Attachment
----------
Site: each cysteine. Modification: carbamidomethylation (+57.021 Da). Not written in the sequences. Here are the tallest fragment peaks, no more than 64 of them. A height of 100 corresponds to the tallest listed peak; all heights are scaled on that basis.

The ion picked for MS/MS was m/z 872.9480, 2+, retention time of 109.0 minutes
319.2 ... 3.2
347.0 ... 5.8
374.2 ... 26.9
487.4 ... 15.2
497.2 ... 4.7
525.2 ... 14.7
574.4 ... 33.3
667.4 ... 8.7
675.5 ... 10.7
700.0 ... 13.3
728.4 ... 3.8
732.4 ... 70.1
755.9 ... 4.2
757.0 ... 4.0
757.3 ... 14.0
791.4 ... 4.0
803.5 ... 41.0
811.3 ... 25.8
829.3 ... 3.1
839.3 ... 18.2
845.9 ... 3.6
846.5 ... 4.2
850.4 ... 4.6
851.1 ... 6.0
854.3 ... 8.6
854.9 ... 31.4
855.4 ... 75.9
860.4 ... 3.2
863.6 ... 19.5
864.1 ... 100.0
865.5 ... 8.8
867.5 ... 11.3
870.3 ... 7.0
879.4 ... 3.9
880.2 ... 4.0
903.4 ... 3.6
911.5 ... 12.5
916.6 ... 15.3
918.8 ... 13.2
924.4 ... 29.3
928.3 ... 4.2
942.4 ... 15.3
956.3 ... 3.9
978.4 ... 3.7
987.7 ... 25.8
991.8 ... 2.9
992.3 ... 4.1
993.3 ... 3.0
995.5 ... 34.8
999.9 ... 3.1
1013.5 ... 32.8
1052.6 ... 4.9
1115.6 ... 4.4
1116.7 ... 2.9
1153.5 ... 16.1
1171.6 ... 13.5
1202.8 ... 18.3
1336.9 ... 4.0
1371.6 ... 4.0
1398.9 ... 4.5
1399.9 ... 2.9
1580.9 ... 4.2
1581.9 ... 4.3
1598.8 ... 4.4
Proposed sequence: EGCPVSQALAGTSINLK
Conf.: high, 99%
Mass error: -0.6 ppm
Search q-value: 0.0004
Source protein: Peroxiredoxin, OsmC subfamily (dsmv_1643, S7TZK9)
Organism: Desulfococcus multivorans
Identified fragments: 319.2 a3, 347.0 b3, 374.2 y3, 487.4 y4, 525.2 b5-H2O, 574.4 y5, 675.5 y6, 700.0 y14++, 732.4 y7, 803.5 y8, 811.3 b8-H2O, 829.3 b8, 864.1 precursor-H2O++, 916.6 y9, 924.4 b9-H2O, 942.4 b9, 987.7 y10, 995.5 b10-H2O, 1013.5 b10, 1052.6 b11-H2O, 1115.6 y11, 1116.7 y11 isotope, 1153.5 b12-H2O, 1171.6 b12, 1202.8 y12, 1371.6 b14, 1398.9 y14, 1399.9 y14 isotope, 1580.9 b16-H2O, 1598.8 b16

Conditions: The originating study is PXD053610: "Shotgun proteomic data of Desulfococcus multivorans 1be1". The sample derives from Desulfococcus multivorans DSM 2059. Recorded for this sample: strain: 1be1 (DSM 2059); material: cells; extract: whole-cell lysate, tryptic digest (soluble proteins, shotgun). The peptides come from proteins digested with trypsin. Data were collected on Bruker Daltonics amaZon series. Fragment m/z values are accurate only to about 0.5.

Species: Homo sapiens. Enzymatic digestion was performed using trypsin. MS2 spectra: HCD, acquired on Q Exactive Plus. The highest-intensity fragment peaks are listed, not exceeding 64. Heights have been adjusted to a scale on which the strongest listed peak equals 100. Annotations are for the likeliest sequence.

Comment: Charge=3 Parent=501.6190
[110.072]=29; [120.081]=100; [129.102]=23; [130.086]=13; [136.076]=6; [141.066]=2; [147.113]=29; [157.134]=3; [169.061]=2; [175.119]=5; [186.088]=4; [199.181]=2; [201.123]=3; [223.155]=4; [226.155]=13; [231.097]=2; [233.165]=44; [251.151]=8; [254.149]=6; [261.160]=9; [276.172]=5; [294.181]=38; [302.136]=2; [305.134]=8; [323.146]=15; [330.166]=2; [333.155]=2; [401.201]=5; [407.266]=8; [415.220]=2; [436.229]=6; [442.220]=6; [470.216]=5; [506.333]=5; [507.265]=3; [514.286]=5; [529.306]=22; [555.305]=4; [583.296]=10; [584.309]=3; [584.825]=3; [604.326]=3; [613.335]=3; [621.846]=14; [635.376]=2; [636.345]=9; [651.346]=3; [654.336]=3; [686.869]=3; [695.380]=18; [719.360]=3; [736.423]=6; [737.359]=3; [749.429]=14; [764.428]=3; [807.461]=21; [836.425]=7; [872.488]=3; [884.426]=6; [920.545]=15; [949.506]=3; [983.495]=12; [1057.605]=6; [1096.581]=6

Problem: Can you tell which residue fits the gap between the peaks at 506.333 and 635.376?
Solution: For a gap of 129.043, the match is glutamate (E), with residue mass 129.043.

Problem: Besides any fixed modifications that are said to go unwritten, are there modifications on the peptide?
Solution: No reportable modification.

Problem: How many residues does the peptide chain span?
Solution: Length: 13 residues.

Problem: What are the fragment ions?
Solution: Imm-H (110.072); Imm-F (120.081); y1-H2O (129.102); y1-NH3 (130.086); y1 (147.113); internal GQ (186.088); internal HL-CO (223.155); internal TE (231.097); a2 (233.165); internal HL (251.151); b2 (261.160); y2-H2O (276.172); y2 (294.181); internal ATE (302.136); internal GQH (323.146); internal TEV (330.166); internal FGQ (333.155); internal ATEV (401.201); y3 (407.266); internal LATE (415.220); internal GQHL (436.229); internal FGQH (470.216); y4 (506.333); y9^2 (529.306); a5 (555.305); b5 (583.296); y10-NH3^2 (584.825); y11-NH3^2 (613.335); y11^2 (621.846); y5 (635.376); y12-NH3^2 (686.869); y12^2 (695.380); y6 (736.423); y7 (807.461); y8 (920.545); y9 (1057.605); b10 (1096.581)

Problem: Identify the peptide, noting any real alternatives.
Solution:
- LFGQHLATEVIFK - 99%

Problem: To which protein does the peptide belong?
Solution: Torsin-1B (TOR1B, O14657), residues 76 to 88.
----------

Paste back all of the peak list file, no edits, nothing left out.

Site: each cysteine. Modification: carbamidomethylation (+57.021 Da). Not written in the sequences. Here are the tallest fragment peaks, no more than 64 of them. A height of 100 corresponds to the tallest listed peak; all heights are scaled on that basis.

The ion picked for MS/MS was m/z 872.9480, 2+, retention time of 109.0 minutes
319.2 ... 3.2
347.0 ... 5.8
374.2 ... 26.9
487.4 ... 15.2
497.2 ... 4.7
525.2 ... 14.7
574.4 ... 33.3
667.4 ... 8.7
675.5 ... 10.7
700.0 ... 13.3
728.4 ... 3.8
732.4 ... 70.1
755.9 ... 4.2
757.0 ... 4.0
757.3 ... 14.0
791.4 ... 4.0
803.5 ... 41.0
811.3 ... 25.8
829.3 ... 3.1
839.3 ... 18.2
845.9 ... 3.6
846.5 ... 4.2
850.4 ... 4.6
851.1 ... 6.0
854.3 ... 8.6
854.9 ... 31.4
855.4 ... 75.9
860.4 ... 3.2
863.6 ... 19.5
864.1 ... 100.0
865.5 ... 8.8
867.5 ... 11.3
870.3 ... 7.0
879.4 ... 3.9
880.2 ... 4.0
903.4 ... 3.6
911.5 ... 12.5
916.6 ... 15.3
918.8 ... 13.2
924.4 ... 29.3
928.3 ... 4.2
942.4 ... 15.3
956.3 ... 3.9
978.4 ... 3.7
987.7 ... 25.8
991.8 ... 2.9
992.3 ... 4.1
993.3 ... 3.0
995.5 ... 34.8
999.9 ... 3.1
1013.5 ... 32.8
1052.6 ... 4.9
1115.6 ... 4.4
1116.7 ... 2.9
1153.5 ... 16.1
1171.6 ... 13.5
1202.8 ... 18.3
1336.9 ... 4.0
1371.6 ... 4.0
1398.9 ... 4.5
1399.9 ... 2.9
1580.9 ... 4.2
1581.9 ... 4.3
1598.8 ... 4.4
Proposed sequence: EGCPVSQALAGTSINLK
Conf.: high, 99%
Mass error: -0.6 ppm
Search q-value: 0.0004
Source protein: Peroxiredoxin, OsmC subfamily (dsmv_1643, S7TZK9)
Organism: Desulfococcus multivorans
Identified fragments: 319.2 a3, 347.0 b3, 374.2 y3, 487.4 y4, 525.2 b5-H2O, 574.4 y5, 675.5 y6, 700.0 y14++, 732.4 y7, 803.5 y8, 811.3 b8-H2O, 829.3 b8, 864.1 precursor-H2O++, 916.6 y9, 924.4 b9-H2O, 942.4 b9, 987.7 y10, 995.5 b10-H2O, 1013.5 b10, 1052.6 b11-H2O, 1115.6 y11, 1116.7 y11 isotope, 1153.5 b12-H2O, 1171.6 b12, 1202.8 y12, 1371.6 b14, 1398.9 y14, 1399.9 y14 isotope, 1580.9 b16-H2O, 1598.8 b16

Conditions: The originating study is PXD053610: "Shotgun proteomic data of Desulfococcus multivorans 1be1". The sample derives from Desulfococcus multivorans DSM 2059. Recorded for this sample: strain: 1be1 (DSM 2059); material: cells; extract: whole-cell lysate, tryptic digest (soluble proteins, shotgun). The peptides come from proteins digested with trypsin. Data were collected on Bruker Daltonics amaZon series. Fragment m/z values are accurate only to about 0.5.

Species: Homo sapiens. Enzymatic digestion was performed using trypsin. MS2 spectra: HCD, acquired on Q Exactive Plus. The highest-intensity fragment peaks are listed, not exceeding 64. Heights have been adjusted to a scale on which the strongest listed peak equals 100. Annotations are for the likeliest sequence.

Comment: Charge=3 Parent=501.6190
[110.072]=29; [120.081]=100; [129.102]=23; [130.086]=13; [136.076]=6; [141.066]=2; [147.113]=29; [157.134]=3; [169.061]=2; [175.119]=5; [186.088]=4; [199.181]=2; [201.123]=3; [223.155]=4; [226.155]=13; [231.097]=2; [233.165]=44; [251.151]=8; [254.149]=6; [261.160]=9; [276.172]=5; [294.181]=38; [302.136]=2; [305.134]=8; [323.146]=15; [330.166]=2; [333.155]=2; [401.201]=5; [407.266]=8; [415.220]=2; [436.229]=6; [442.220]=6; [470.216]=5; [506.333]=5; [507.265]=3; [514.286]=5; [529.306]=22; [555.305]=4; [583.296]=10; [584.309]=3; [584.825]=3; [604.326]=3; [613.335]=3; [621.846]=14; [635.376]=2; [636.345]=9; [651.346]=3; [654.336]=3; [686.869]=3; [695.380]=18; [719.360]=3; [736.423]=6; [737.359]=3; [749.429]=14; [764.428]=3; [807.461]=21; [836.425]=7; [872.488]=3; [884.426]=6; [920.545]=15; [949.506]=3; [983.495]=12; [1057.605]=6; [1096.581]=6

Problem: Can you tell which residue fits the gap between the peaks at 506.333 and 635.376?
Solution: For a gap of 129.043, the match is glutamate (E), with residue mass 129.043.

Problem: Besides any fixed modifications that are said to go unwritten, are there modifications on the peptide?
Solution: No reportable modification.

Problem: How many residues does the peptide chain span?
Solution: Length: 13 residues.

Problem: What are the fragment ions?
Solution: Imm-H (110.072); Imm-F (120.081); y1-H2O (129.102); y1-NH3 (130.086); y1 (147.113); internal GQ (186.088); internal HL-CO (223.155); internal TE (231.097); a2 (233.165); internal HL (251.151); b2 (261.160); y2-H2O (276.172); y2 (294.181); internal ATE (302.136); internal GQH (323.146); internal TEV (330.166); internal FGQ (333.155); internal ATEV (401.201); y3 (407.266); internal LATE (415.220); internal GQHL (436.229); internal FGQH (470.216); y4 (506.333); y9^2 (529.306); a5 (555.305); b5 (583.296); y10-NH3^2 (584.825); y11-NH3^2 (613.335); y11^2 (621.846); y5 (635.376); y12-NH3^2 (686.869); y12^2 (695.380); y6 (736.423); y7 (807.461); y8 (920.545); y9 (1057.605); b10 (1096.581)

Problem: Identify the peptide, noting any real alternatives.
Solution:
- LFGQHLATEVIFK - 99%

Problem: To which protein does the peptide belong?
Solution: Torsin-1B (TOR1B, O14657), residues 76 to 88.